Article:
Technology transfer and scale-up of suspensions involves more numerous variables and a heightened degree of uncertainty compared with other industrial duplication strategies. (Photo courtesy of WDPrx)

Successful commercial manufacturing for suspensions requires detailed information that enables exact reproduction of the medication.  The R+D department that produced the test batches must provide instructions about how to replicate successful results using specified types of equipment including proper settings for speed, time and internal mechanical controls.

Methods utilized in the past, such as empirical trial and error experiments to reproduce results are no longer adequate because they do not systematically evaluate all significant sources of variation that could result in failure to meet specifications that assure safety, strength, quality and purity.  A comprehensive Product Development Report (PDR) reduces risk by outlining where the potential variables are and proactively designing the formulation and process to preclude ‘failure modes’ and assure that scale-up procedures work effectively.


Formula One race cars are each built according to the same exacting standards, but finish the race at different times.  The reason similar machines produce differing results is due to human and mechanical factors that vary between different race teams.  A similar dynamic exists in technology transfer and scale-up when utilizing different equipment at separate locations to produce exactly the same pharmaceutical product.  The unique manufacturing challenges for suspensions further complicate the process.

One indispensable piece of equipment in the manufacture of suspensions is the homogenizer. Sometimes an intermediate milling step is included prior to final homogenization. By these means the insoluble API is uniformly dispersed throughout the liquid phase with inactive ingredients during homogenization.

In homogenization, the suspension is pumped under high pressure where particles are dispersed throughout the liquid.  High pressure homogenization produces a more stable product by optimizing the API/excipient mix, thereby increasing product stability and inhibiting settling of dispersed ingredients.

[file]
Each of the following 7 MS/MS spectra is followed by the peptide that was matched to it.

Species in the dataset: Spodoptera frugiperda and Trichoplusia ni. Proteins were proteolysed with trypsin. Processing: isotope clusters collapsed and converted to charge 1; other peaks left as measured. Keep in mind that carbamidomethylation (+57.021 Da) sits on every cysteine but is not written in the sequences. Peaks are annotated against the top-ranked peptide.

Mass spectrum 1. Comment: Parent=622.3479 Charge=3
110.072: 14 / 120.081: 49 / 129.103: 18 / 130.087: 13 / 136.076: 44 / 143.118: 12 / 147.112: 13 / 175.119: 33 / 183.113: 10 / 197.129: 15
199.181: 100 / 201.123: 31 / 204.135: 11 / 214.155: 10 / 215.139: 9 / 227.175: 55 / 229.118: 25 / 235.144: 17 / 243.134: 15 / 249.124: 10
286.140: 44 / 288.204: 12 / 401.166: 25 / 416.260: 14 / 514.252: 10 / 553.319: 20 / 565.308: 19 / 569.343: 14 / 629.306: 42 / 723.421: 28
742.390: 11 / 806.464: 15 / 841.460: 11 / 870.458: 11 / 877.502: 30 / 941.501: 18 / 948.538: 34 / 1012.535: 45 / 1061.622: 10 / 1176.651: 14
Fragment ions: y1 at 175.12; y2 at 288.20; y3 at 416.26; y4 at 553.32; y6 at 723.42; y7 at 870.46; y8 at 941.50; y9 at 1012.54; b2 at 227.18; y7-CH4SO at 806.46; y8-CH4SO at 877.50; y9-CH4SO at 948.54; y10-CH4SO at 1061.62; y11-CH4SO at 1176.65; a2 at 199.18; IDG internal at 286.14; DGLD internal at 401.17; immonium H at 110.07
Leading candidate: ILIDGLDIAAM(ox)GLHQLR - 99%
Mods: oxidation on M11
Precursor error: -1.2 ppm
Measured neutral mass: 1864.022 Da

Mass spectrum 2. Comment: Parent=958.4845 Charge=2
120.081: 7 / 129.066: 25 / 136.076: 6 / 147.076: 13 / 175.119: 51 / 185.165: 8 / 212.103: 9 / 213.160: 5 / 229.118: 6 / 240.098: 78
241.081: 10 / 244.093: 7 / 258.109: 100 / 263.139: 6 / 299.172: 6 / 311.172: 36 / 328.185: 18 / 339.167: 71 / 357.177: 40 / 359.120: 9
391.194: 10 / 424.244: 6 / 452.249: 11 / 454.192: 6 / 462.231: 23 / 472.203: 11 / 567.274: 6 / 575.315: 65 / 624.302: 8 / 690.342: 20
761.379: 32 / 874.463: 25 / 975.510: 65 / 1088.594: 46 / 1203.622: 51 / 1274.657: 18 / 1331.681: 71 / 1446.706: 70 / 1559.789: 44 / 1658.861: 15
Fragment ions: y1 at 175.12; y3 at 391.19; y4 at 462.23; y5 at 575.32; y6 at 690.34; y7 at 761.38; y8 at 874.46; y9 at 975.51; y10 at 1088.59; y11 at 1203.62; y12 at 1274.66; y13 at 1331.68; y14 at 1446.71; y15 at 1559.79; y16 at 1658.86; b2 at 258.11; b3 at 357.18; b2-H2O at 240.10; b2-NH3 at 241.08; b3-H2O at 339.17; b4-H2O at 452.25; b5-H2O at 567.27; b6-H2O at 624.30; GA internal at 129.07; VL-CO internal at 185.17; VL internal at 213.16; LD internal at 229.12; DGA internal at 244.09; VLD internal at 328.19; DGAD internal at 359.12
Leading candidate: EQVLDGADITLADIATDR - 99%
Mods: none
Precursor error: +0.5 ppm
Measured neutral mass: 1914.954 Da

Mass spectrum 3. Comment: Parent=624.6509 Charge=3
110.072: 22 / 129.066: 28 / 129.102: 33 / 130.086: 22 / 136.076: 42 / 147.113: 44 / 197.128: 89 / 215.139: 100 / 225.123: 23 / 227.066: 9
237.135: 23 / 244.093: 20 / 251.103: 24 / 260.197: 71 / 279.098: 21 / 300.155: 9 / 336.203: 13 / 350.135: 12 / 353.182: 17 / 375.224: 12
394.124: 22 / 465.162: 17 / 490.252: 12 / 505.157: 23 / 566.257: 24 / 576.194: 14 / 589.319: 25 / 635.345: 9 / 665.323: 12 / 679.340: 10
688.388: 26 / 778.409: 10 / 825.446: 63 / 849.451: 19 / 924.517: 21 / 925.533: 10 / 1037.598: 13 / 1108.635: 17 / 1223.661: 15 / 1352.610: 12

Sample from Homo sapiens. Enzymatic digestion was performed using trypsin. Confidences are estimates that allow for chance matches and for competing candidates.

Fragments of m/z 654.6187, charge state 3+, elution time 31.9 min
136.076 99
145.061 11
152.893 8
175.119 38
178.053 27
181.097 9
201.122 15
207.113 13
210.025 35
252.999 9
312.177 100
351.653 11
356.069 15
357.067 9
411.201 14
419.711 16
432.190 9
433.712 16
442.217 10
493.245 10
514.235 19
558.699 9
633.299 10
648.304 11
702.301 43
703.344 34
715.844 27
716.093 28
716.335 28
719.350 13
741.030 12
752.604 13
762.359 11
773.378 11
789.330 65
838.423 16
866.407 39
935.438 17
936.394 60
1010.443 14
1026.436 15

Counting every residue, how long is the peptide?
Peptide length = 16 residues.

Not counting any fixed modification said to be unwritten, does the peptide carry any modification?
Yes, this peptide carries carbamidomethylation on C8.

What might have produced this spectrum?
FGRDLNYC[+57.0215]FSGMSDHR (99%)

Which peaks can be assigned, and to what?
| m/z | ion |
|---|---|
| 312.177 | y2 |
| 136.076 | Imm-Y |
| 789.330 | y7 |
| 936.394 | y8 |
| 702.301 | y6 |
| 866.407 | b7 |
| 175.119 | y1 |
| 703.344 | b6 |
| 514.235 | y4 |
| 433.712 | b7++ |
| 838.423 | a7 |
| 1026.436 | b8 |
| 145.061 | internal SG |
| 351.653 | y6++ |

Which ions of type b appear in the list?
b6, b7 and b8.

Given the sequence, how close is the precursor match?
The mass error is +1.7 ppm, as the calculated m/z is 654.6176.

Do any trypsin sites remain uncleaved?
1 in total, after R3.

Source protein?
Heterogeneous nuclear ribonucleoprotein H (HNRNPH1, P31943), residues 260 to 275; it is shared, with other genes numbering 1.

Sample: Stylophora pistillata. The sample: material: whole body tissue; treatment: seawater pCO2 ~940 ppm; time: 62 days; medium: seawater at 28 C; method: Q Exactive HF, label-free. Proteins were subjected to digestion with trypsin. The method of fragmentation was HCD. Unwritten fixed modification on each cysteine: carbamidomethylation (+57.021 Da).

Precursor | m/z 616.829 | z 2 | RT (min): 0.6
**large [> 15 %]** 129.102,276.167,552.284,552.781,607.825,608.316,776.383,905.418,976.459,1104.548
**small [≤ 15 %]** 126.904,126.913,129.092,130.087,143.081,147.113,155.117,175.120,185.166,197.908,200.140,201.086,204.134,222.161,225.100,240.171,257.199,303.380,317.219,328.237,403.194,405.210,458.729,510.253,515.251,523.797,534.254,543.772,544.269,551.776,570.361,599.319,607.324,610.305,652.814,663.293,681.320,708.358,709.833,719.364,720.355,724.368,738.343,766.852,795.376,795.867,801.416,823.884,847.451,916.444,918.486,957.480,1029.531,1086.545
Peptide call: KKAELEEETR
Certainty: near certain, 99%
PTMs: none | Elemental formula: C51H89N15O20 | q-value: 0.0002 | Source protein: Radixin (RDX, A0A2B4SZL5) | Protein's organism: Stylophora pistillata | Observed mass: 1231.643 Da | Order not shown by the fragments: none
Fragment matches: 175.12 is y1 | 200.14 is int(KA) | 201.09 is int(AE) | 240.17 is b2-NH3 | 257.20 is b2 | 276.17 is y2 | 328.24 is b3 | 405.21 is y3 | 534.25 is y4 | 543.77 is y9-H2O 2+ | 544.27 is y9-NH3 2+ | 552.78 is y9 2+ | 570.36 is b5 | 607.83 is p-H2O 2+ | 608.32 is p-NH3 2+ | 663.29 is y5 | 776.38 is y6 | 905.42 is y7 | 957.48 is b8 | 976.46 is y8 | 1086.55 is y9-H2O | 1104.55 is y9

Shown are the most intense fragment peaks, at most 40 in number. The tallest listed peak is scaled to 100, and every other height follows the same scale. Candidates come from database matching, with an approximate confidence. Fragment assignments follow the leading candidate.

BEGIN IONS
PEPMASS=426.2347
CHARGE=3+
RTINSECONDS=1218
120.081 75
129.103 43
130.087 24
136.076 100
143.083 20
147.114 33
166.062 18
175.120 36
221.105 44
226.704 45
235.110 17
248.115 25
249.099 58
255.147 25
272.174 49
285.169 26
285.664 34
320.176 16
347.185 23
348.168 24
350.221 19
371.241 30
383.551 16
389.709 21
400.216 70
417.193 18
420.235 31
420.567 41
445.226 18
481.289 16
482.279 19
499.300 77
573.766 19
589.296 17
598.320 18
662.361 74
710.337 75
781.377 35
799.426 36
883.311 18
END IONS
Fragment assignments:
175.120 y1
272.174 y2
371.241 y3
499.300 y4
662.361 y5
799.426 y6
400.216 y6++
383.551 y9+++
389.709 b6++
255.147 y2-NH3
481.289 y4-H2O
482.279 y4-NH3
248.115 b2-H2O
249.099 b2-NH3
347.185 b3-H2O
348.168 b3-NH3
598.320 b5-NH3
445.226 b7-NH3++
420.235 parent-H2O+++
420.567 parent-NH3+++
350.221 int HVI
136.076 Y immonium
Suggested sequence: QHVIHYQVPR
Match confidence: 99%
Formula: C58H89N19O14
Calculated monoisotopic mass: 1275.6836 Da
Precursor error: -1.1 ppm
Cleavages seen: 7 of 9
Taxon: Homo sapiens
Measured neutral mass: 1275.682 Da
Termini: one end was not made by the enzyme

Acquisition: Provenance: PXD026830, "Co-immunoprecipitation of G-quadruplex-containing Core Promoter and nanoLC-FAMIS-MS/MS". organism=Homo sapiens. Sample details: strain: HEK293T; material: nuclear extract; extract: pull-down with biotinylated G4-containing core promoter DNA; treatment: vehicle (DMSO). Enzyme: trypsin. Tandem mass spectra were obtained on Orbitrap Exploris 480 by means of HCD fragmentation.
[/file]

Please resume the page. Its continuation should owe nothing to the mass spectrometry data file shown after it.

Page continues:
The homogenization process is necessary for production of quality suspensions, however different makes and models of homogenizing equipment as well as the processes they utilize to complete their task vary greatly.

For example, inline homogenizers may reduce time and increase quality of suspensions compared with in-tank batch mixing by creating a continuous production process, easier equipment cleaning and minimizing batch-to-batch inconsistencies.

The transition from creating test batches in the laboratory with small capacity homogenizers to large-scale industrial homogenizers demands precise adjustment of settings between various brands of equipment to match desired results.

Proper calibration of speed and time must be balanced to create the same results among different types of machinery.  Results may not be obvious.  A speed setting at ‘2’ for one machine may not correspond to the same setting on another piece of equipment or even an older model of the same equipment.  Time is another factor that must be adjusted when utilizing different machines.

Often, multiple engineering batches are required to assure that the large-scale process matches the success of small-scale results.  Suspensions are especially susceptible to changes in equipment speed, time and processing temperature to produce desired dispersion of active ingredient within the excipient medium.


The time and speed settings between different machines to precisely match results between test batches and commercial production are further complicated by problems associated with the physical mixing of suspension ingredients.

Factors affecting the mixing of solid particles in a suspension include particle size, shape, density, porosity, volume and flow properties.  The mixing process may alter the characteristics of the active ingredient particle in ways that may result in product failure.